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A Note from the Dramaturg: Shakespeare in Love

Published November 2, 2018

By Merritt Denman 

Shall I set down the rest of the Conjectures which constitute the giant Biography of William Shakespeare?  It would strain the Unabridged Dictionary to hold them.  He is a Brontosaur: nine bones and six hundred barrels of plaster of paris.                        

                                                                             Mark Twain, “Is Shakespeare Dead?”

What is actually known about the person of William Shakespeare is surprisingly little. So the notion of staging a play about the life of a man about whom we know so little might seem a bit odd. We cannot speak with any authority as to the nature of Shakespeare’s relationships with his wife or his friends. We cannot state with certainty who he loved and lost. We cannot even be sure about his exact date of birth. And while logical inferences and educated guesses can give us a much fuller portrait of the Bard, it is not such facts and figures with which Shakespeare in Love concerns itself. This text instead treats history as play. With the original screenplay, Tom Stoppard (who is also a playwright) took the myths and legends which surround the colossal figure of Shakespeare as well as the facts which are known about him and created a snapshot of life in Shakespeare’s world. Stoppard populated the world with actual historical figures like Richard Burbage, Christopher Marlowe, and Philip Henslowe. In so doing he breathes life into history. By taking the facts which can seem lifeless and dead in a history book and bringing them to life onstage, we are reminded that those who lived before us were just as human as we are. They worked, they built families, they had debts, they fought, they lived. In Shakespeare in Love we are reminded that those who preceded us are not mere lines in a text book, but that they are human. So even if we cannot say much for certain about the lives of the Elizabethan theatre makers we can imagine what their lives might have been like and in so doing let them live on through us.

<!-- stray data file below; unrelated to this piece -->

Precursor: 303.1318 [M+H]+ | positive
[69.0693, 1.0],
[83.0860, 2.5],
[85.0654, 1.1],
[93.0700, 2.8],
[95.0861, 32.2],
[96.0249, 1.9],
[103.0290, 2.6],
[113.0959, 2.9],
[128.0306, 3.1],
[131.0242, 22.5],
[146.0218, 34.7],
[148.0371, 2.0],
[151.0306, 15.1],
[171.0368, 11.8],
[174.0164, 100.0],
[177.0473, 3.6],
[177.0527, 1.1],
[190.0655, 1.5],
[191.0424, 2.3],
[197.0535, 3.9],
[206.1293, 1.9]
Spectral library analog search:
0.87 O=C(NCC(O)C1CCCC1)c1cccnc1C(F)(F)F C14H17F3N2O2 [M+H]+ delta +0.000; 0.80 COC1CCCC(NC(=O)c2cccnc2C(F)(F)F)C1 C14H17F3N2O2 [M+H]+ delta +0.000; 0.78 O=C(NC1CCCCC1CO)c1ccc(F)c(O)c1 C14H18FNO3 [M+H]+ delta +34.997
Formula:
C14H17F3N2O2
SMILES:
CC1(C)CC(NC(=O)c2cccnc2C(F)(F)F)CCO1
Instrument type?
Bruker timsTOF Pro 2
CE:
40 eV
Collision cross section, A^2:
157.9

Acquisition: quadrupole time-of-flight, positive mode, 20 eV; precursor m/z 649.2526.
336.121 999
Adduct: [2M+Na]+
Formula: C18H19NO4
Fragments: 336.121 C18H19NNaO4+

It seems to me that as a man of the theatre, William Shakespeare would have loved this play because he understood something about the nature of theatre itself: the theatre does not point us to facts, but to truths. One of the many purposes of the theatre is to teach us something about ourselves and the world, and despite the dearth of facts about Shakespeare’s life, this play illustrates larger truths about art, life, and love. Ultimately this play is a theatrical love letter to the art of theatre and what it can accomplish in our lives.